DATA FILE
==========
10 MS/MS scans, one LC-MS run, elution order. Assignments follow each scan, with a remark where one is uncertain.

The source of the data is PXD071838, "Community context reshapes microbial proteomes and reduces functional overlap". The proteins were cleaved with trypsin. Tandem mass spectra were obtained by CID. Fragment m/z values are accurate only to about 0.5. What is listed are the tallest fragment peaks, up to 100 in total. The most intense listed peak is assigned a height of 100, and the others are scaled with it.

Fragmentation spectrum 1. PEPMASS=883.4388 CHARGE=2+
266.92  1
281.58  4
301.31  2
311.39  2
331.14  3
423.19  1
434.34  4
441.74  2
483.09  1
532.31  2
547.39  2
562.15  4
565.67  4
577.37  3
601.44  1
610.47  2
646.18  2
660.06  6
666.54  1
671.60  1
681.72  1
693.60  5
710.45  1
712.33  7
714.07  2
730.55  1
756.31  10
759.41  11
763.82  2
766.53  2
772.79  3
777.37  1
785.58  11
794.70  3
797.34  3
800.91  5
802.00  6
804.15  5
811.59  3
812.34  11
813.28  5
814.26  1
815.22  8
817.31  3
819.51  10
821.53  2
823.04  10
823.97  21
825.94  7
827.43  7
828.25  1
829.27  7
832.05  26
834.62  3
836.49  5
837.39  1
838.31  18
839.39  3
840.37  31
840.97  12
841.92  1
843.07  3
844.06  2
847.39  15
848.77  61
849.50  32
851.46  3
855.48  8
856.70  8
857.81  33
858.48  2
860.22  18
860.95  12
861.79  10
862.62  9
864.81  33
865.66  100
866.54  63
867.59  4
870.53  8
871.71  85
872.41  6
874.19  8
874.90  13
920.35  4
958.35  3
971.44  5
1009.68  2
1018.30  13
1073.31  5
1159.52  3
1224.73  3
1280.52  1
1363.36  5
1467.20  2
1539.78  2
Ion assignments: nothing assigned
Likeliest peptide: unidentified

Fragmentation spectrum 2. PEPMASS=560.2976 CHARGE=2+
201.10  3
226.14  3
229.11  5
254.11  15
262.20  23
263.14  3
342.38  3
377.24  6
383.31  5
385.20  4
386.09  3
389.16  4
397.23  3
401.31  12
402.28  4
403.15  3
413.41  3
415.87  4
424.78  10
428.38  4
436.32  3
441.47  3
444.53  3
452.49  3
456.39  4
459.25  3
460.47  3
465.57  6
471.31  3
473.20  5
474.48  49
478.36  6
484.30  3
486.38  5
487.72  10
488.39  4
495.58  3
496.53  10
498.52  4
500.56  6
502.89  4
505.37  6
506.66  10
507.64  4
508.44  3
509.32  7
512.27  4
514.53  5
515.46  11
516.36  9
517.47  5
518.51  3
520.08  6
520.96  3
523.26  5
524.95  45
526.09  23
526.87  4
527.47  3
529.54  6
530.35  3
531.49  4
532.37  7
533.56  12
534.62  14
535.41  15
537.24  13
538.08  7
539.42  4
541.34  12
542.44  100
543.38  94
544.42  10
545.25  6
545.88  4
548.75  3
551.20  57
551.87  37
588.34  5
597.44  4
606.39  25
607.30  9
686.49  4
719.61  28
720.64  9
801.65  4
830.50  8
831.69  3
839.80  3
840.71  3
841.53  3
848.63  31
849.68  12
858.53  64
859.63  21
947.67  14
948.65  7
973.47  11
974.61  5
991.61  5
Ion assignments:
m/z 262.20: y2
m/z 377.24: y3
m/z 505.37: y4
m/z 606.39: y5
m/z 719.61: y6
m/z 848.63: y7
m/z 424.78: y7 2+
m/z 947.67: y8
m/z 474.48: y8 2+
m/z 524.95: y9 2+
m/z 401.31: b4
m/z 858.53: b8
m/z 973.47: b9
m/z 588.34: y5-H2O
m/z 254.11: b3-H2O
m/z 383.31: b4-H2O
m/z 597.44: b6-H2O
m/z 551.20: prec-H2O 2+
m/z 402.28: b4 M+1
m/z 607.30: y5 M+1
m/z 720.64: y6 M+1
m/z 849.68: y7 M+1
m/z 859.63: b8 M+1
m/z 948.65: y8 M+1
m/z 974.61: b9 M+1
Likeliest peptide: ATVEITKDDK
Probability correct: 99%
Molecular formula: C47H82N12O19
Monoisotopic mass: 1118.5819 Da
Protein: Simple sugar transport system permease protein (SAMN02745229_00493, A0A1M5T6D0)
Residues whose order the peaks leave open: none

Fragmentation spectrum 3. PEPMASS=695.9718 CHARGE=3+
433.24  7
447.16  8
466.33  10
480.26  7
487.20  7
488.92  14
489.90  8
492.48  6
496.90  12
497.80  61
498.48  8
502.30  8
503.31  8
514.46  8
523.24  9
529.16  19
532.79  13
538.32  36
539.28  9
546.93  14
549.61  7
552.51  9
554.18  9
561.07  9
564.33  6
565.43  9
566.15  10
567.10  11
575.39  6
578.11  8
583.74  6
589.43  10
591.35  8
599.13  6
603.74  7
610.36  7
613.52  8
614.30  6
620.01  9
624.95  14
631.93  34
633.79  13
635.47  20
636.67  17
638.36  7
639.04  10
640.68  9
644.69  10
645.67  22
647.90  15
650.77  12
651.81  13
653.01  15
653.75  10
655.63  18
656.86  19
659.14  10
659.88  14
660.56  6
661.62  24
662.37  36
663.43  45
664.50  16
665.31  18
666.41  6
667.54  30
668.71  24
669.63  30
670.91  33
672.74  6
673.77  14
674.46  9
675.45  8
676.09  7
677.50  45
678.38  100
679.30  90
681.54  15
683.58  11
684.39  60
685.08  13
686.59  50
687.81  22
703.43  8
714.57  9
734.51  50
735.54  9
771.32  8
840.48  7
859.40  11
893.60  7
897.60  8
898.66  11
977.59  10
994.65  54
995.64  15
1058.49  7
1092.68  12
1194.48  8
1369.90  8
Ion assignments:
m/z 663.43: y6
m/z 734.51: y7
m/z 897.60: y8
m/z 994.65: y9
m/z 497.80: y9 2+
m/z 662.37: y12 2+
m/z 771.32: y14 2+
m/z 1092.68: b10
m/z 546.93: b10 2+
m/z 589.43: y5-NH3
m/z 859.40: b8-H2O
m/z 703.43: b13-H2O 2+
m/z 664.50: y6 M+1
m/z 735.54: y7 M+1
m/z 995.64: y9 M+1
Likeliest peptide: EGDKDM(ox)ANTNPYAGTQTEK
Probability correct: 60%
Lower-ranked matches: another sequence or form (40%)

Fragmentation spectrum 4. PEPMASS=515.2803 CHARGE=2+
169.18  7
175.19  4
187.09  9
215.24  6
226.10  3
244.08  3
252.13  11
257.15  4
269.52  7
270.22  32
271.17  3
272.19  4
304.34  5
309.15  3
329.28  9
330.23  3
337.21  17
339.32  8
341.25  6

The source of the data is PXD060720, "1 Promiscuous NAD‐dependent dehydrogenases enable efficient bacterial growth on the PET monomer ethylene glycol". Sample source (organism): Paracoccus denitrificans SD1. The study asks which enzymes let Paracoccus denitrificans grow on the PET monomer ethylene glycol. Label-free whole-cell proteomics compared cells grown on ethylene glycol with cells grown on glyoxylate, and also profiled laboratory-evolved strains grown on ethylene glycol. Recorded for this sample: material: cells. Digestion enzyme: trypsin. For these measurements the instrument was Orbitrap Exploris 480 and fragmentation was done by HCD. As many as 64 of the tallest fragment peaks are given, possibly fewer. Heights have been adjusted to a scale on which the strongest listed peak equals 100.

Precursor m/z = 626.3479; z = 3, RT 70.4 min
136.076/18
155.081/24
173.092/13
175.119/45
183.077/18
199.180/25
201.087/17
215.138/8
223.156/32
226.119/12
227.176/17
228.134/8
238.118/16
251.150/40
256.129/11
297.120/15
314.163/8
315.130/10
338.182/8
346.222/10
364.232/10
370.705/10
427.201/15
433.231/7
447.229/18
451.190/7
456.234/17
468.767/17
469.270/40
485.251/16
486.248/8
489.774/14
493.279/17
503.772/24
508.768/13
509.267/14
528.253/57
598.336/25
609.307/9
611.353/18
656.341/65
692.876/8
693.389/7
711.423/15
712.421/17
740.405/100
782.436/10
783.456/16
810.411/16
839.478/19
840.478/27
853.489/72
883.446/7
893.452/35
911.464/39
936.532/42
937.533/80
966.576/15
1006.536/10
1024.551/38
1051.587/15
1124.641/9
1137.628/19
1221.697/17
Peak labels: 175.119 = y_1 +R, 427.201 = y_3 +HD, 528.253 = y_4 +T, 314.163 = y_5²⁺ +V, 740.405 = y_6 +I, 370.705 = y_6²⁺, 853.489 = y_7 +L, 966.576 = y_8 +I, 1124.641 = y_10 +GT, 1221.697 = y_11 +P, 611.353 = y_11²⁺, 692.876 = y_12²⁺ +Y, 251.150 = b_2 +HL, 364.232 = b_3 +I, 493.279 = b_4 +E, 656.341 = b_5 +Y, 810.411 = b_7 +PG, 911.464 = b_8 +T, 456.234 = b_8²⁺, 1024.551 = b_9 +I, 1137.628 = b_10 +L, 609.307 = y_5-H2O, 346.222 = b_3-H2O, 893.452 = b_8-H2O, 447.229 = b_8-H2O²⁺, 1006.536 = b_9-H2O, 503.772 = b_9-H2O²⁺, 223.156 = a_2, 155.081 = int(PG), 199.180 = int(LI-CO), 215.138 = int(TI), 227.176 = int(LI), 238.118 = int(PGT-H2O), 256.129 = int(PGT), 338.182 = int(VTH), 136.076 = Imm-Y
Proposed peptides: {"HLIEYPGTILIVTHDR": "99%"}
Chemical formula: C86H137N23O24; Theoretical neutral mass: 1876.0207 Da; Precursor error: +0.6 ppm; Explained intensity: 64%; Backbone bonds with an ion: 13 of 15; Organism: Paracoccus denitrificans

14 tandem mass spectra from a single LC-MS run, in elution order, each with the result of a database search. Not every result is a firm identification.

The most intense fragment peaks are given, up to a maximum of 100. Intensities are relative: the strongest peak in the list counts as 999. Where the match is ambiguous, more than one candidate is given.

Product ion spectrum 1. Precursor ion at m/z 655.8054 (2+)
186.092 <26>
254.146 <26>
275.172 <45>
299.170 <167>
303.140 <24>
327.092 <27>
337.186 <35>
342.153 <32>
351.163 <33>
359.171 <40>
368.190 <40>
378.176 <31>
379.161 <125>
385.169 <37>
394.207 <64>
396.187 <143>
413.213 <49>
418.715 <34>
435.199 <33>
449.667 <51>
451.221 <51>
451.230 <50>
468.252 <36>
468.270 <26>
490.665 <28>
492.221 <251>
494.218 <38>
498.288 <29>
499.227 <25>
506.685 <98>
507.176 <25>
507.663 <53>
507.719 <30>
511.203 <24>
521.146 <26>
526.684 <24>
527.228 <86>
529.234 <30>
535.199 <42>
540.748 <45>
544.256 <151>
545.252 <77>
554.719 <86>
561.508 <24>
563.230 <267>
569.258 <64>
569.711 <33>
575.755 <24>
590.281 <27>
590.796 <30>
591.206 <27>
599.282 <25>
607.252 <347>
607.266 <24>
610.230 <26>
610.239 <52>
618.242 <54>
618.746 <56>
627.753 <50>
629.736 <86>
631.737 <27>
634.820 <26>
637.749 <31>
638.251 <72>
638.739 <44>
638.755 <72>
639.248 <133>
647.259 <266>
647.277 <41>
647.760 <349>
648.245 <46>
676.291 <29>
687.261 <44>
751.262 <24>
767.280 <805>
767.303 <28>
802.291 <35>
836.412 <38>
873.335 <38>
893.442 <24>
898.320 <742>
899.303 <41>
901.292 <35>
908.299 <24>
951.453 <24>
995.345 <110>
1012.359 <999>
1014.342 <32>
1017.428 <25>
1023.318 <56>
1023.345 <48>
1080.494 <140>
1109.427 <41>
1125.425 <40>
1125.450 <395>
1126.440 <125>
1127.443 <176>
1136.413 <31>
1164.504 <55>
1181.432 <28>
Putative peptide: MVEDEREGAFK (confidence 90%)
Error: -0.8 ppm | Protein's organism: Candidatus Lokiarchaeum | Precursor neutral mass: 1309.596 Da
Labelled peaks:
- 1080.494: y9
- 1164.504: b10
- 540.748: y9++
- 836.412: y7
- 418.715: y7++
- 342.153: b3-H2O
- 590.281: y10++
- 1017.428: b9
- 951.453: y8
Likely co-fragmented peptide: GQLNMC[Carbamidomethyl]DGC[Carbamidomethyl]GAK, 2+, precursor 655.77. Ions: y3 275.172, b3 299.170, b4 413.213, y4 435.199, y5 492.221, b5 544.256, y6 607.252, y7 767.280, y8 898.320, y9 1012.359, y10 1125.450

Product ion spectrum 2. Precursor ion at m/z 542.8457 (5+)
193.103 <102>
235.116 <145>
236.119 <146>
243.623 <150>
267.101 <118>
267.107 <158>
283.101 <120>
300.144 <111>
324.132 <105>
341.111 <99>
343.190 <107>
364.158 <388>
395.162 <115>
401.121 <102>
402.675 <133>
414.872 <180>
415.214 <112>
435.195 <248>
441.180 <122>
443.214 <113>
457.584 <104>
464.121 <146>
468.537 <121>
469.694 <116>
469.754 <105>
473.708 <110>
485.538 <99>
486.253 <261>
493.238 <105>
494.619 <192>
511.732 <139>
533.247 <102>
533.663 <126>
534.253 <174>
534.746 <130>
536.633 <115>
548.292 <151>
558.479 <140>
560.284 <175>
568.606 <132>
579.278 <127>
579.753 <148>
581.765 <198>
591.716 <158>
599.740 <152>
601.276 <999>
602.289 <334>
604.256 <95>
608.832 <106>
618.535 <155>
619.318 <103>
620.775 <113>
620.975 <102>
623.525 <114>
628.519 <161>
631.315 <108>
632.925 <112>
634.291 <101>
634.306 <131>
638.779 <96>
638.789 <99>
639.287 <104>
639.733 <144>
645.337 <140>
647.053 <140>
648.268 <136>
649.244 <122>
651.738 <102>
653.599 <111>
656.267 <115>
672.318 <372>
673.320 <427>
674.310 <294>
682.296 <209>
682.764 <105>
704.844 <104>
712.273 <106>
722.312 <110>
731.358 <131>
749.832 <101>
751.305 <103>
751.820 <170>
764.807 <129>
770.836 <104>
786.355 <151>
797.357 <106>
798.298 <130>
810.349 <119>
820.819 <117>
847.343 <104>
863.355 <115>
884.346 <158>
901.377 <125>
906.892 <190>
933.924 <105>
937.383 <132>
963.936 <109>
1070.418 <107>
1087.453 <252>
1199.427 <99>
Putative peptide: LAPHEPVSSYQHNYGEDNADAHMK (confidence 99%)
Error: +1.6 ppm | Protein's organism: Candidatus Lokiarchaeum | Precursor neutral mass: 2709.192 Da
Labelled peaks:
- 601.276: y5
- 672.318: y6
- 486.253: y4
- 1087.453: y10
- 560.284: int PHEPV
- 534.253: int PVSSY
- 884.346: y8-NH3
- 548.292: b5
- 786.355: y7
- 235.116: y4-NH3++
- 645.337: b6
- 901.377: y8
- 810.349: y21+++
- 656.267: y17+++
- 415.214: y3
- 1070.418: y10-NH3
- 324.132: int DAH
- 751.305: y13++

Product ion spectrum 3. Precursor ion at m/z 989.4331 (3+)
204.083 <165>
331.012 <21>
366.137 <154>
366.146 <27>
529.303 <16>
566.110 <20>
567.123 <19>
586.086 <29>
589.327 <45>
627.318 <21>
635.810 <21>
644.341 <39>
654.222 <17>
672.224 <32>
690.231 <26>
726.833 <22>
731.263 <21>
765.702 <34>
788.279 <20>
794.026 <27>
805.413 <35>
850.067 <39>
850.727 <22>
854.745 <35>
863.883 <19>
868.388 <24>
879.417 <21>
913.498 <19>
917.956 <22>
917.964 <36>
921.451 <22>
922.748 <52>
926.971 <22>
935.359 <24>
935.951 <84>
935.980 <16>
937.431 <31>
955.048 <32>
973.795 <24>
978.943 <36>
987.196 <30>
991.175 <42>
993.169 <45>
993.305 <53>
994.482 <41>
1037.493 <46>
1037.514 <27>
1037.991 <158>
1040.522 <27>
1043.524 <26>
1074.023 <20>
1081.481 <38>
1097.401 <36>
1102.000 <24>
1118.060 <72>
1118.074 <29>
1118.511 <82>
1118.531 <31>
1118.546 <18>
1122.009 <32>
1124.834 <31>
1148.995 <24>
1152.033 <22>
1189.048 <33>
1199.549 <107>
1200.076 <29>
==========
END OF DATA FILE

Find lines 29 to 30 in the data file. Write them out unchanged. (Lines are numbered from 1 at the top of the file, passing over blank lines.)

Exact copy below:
730.55  1
756.31  10